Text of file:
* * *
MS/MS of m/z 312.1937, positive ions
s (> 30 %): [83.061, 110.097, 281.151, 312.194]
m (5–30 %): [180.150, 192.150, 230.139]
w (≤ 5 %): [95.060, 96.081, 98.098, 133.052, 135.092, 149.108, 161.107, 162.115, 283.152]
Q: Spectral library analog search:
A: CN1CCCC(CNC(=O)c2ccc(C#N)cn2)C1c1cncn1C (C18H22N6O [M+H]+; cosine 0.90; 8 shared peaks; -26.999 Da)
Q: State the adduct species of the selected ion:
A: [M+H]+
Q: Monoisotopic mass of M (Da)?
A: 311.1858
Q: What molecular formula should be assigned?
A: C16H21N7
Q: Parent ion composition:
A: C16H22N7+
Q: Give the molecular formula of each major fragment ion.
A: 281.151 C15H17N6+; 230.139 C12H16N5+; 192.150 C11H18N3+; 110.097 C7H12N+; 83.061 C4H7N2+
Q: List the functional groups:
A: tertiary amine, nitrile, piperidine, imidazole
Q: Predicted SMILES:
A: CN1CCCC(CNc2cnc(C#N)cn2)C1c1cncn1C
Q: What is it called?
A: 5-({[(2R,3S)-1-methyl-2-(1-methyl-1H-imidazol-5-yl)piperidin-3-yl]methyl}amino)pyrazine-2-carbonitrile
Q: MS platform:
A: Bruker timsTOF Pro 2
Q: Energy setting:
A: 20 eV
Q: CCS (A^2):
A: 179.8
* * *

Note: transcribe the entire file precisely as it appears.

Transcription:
MS/MS of m/z 312.1937, positive ions
s (> 30 %): [83.061, 110.097, 281.151, 312.194]
m (5–30 %): [180.150, 192.150, 230.139]
w (≤ 5 %): [95.060, 96.081, 98.098, 133.052, 135.092, 149.108, 161.107, 162.115, 283.152]
Q: Spectral library analog search:
A: CN1CCCC(CNC(=O)c2ccc(C#N)cn2)C1c1cncn1C (C18H22N6O [M+H]+; cosine 0.90; 8 shared peaks; -26.999 Da)
Q: State the adduct species of the selected ion:
A: [M+H]+
Q: Monoisotopic mass of M (Da)?
A: 311.1858
Q: What molecular formula should be assigned?
A: C16H21N7
Q: Parent ion composition:
A: C16H22N7+
Q: Give the molecular formula of each major fragment ion.
A: 281.151 C15H17N6+; 230.139 C12H16N5+; 192.150 C11H18N3+; 110.097 C7H12N+; 83.061 C4H7N2+
Q: List the functional groups:
A: tertiary amine, nitrile, piperidine, imidazole
Q: Predicted SMILES:
A: CN1CCCC(CNc2cnc(C#N)cn2)C1c1cncn1C
Q: What is it called?
A: 5-({[(2R,3S)-1-methyl-2-(1-methyl-1H-imidazol-5-yl)piperidin-3-yl]methyl}amino)pyrazine-2-carbonitrile
Q: MS platform:
A: Bruker timsTOF Pro 2
Q: Energy setting:
A: 20 eV
Q: CCS (A^2):
A: 179.8